RCSD to hire treatment plant engineer
ROSAMOND — With construction underway to revamp and expand the Rosamond Community Services District’s wastewater treatment plant, District officials are looking to hire a consulting engineer to ensure it becomes operational as intended.
The Board of Directors on Wednesday will consider contracts with a firm for operations oversight for the expansion and to develop plans and policies for compliance with the state requirements and those of the Lahontan Regional Water Quality Control Board.
The meeting begins at 6 p.m. in the Board Room of the District offices, 3179 35th St. West.
The Board will consider two contracts with Bakersfield-based Aqua Operations. One will be for operation oversight during the expansion project, focusing on such items as considerations for testing and commissioning the plant and coordinating permit requirements, and a second contract to develop the policies and procedures required for its operation to meet regulations.
The total cost for the two contracts, $39,335, is included in the overall $15 million budget for the wastewater treatment plant project, according to the staff report.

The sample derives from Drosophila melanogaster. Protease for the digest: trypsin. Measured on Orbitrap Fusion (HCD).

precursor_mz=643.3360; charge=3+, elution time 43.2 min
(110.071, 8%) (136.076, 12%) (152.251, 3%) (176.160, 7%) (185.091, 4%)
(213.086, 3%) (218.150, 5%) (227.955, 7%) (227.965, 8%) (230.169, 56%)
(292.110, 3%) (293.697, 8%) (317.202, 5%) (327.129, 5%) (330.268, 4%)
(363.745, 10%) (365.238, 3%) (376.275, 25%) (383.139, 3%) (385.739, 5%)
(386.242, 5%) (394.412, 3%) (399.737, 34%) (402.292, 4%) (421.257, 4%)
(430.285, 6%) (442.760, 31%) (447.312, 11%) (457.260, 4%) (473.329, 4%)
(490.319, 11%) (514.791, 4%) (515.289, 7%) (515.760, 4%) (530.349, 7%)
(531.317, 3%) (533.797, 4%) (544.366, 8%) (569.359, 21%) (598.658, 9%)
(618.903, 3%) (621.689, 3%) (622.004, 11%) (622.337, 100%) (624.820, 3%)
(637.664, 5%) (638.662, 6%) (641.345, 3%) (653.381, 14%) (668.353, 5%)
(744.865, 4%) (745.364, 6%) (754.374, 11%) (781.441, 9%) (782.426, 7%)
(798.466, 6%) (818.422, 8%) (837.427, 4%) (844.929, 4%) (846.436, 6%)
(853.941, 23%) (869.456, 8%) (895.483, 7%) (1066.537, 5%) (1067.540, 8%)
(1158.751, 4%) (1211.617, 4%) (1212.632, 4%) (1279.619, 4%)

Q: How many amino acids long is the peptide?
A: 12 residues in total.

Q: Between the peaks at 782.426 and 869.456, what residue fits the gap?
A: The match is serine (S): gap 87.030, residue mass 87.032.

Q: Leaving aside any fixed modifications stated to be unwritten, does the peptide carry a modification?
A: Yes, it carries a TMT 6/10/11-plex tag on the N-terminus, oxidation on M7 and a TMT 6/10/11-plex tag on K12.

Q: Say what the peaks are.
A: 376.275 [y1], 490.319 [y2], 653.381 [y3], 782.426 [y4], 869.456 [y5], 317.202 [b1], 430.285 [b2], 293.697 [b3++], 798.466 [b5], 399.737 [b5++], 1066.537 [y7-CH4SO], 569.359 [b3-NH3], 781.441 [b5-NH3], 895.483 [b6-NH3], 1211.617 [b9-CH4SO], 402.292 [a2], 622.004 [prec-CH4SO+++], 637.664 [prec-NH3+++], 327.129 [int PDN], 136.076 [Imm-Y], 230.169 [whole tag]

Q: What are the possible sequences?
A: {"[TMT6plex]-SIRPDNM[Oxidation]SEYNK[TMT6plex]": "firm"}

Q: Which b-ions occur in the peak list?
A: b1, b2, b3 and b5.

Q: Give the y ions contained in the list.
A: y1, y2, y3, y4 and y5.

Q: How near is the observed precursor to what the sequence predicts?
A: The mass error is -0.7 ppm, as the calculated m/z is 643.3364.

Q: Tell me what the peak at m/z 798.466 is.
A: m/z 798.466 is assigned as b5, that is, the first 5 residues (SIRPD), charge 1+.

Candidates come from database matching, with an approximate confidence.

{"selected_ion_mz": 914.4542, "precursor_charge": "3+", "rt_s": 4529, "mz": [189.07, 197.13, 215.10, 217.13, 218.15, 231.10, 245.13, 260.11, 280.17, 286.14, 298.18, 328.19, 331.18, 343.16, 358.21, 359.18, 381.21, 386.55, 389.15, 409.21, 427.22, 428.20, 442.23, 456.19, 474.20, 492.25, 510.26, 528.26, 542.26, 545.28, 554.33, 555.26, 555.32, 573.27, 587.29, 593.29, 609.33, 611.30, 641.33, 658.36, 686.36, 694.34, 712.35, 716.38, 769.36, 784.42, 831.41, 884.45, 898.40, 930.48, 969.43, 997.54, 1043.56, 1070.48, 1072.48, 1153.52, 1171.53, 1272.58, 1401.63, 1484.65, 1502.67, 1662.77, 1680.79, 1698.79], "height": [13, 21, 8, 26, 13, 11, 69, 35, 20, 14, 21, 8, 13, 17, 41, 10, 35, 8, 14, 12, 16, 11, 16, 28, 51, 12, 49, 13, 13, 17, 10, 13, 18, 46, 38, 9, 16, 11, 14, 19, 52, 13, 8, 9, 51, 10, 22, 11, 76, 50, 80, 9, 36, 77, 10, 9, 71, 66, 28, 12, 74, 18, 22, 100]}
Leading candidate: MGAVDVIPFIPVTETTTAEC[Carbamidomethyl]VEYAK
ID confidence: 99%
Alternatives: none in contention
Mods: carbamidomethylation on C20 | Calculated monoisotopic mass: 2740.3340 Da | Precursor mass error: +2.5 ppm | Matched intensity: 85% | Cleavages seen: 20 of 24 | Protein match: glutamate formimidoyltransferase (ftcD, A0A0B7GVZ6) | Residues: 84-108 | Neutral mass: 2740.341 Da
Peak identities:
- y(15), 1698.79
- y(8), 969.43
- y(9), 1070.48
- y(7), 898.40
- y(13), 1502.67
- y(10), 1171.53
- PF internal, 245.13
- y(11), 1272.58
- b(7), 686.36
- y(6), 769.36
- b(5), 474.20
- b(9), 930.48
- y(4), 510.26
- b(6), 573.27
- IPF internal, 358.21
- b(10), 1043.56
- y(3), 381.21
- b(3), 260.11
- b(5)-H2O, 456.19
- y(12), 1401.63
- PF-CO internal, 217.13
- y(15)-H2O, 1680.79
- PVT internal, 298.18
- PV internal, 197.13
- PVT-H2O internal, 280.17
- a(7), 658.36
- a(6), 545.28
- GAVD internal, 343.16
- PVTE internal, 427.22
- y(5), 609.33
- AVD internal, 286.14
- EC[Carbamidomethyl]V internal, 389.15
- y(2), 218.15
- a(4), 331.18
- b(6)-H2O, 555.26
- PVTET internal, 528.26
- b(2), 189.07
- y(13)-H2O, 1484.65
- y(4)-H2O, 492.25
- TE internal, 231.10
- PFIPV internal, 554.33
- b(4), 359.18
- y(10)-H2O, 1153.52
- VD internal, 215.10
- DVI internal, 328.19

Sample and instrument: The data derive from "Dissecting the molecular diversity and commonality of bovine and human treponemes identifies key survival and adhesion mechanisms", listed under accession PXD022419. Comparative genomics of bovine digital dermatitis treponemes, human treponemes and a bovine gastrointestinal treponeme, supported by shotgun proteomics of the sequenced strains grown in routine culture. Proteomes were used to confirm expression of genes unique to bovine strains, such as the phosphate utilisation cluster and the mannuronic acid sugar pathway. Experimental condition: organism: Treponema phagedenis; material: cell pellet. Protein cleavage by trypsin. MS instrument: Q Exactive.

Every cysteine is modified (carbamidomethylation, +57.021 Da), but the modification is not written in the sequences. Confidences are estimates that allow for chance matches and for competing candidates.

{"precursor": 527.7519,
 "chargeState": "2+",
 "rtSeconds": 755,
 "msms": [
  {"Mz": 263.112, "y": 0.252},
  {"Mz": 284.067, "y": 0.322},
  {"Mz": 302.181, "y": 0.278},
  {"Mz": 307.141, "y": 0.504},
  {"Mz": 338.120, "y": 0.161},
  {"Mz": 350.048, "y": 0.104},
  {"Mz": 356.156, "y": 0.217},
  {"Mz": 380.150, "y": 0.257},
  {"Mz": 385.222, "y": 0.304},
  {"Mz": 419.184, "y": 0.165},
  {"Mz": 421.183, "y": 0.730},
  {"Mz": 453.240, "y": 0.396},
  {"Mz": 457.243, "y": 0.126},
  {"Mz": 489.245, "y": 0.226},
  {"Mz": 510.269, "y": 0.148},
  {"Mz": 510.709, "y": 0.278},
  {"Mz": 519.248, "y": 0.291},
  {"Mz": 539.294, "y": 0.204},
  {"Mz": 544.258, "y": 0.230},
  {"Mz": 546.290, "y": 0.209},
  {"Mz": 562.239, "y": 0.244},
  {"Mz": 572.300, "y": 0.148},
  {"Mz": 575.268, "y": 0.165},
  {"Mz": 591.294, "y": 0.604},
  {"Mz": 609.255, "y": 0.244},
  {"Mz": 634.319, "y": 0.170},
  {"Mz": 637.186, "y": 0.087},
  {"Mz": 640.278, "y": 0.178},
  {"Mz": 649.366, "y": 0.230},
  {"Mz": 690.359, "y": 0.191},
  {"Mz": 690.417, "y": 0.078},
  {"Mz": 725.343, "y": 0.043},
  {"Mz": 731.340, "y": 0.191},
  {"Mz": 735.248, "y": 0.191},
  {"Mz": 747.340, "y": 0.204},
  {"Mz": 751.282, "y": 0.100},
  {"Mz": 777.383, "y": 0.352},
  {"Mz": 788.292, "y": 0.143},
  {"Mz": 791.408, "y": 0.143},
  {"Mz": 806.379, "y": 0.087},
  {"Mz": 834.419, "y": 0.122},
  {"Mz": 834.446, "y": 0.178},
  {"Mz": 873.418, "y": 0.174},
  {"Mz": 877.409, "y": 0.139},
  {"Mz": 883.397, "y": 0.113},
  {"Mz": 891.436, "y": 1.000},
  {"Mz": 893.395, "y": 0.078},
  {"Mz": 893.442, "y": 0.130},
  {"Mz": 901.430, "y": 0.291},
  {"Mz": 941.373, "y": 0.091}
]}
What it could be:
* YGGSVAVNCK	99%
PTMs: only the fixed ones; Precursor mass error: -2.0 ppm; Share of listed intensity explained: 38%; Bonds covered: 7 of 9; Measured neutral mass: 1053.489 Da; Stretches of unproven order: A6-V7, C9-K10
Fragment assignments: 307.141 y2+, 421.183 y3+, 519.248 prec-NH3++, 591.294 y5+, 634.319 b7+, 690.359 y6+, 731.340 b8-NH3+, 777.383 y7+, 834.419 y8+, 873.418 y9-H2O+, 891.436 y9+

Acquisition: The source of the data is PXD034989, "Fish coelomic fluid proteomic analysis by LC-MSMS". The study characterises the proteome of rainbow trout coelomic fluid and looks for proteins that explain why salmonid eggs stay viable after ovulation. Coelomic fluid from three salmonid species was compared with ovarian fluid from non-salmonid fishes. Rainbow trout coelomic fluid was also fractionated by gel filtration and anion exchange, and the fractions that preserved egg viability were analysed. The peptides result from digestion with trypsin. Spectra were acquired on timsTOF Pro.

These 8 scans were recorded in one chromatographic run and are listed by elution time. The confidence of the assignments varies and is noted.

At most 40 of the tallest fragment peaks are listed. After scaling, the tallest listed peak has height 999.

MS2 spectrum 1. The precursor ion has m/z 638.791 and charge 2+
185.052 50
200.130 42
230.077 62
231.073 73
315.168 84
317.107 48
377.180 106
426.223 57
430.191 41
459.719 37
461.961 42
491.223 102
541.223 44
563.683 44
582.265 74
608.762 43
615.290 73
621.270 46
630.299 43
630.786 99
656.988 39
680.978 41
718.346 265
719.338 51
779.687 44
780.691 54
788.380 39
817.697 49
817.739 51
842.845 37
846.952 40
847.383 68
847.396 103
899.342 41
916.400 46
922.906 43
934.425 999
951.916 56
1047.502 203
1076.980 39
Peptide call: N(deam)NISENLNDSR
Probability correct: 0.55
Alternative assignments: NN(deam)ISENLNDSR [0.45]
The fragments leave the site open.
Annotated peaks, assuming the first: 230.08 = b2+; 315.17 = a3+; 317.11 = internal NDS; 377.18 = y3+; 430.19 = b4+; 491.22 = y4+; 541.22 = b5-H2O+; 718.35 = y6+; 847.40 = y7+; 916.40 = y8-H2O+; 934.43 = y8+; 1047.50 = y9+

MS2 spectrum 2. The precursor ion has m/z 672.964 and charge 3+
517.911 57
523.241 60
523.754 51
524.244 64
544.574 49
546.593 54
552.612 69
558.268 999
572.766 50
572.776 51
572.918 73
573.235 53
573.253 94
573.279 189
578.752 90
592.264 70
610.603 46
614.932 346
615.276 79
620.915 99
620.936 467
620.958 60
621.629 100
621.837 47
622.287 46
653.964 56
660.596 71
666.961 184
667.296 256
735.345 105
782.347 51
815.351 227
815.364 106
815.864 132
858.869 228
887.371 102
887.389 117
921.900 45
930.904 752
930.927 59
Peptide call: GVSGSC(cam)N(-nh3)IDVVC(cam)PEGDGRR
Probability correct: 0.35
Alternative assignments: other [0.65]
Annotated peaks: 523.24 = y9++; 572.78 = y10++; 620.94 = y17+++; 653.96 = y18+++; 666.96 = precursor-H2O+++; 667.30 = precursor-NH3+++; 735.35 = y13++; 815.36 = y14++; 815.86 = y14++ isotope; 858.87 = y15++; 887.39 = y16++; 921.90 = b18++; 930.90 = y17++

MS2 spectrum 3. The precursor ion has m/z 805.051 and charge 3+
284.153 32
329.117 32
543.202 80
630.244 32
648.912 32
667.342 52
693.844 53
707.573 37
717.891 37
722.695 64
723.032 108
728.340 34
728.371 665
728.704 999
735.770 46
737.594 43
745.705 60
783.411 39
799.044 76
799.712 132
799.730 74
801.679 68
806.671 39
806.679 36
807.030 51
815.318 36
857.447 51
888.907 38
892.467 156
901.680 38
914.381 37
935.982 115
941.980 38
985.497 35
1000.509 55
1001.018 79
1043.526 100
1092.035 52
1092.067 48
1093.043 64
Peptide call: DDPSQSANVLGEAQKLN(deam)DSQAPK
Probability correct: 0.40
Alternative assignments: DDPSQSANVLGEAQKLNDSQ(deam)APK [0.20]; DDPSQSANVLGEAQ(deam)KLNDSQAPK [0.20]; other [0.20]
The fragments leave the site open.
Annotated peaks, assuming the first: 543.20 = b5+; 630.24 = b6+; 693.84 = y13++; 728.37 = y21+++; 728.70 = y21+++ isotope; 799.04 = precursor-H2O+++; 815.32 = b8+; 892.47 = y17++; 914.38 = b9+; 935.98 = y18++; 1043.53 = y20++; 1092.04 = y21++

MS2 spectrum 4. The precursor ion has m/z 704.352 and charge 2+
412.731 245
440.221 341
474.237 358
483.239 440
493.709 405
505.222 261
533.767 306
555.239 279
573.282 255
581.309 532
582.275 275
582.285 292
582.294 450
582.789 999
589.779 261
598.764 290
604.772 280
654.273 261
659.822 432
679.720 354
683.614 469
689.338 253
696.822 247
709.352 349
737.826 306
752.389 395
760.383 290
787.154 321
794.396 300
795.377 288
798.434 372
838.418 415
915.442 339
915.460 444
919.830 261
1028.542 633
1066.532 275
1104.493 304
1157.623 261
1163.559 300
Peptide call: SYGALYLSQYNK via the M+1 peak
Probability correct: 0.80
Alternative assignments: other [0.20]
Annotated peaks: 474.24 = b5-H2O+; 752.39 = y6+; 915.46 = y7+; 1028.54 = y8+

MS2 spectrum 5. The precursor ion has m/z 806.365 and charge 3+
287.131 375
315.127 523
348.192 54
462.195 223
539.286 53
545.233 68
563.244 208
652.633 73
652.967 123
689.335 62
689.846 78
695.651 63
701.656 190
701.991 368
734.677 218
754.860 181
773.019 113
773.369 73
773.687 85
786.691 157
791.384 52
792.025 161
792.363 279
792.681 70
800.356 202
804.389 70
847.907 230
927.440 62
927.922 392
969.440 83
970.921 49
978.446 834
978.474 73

The revamped and expanded plant is expected to open in spring 2021 with a new
name — The Rosamond CSD Water Reclamation Plant — to better describe its ultimate purpose.
In addition to handling the community’s wastewater disposal, the plant will recharge the underlying groundwater basin, providing additional groundwater for the District to pump.
The wastewater treatment plant project has been in the works for a couple years as a means of addressing more than one issue facing the District.
The District has been under an order from the Lahontan Regional Water Quality Control Board since November 2015 to reduce excess nitrates seeping into the groundwater from water treated to a secondary level at the wastewater treatment plant. The treated water is currently sent to evaporation ponds onsite, which have been found to be leaking.
An option to reline the ponds was deemed to be too costly and this alternative was developed.
This project will take the secondarytreated efuent, run it through the somewhat modified tertiary treatment equipment to remove nitrates, then percolate the resulting water into the ground.
This is intended to not only resolve the nitrate contamination problem with the regulators, but also recharge the aquifer, allowing the district to pump more groundwater.
The project calls for increasing the higherlevel treatment capacity of the plant from the 500,000 gallons per day to 1.27 million.
Once it is fully operational, the existing evaporation ponds will be cleaned of the “sludge” left behind and abandoned.
Three new percolation ponds, where the treated water will be allowed to soak into the ground, will be built as part of the project.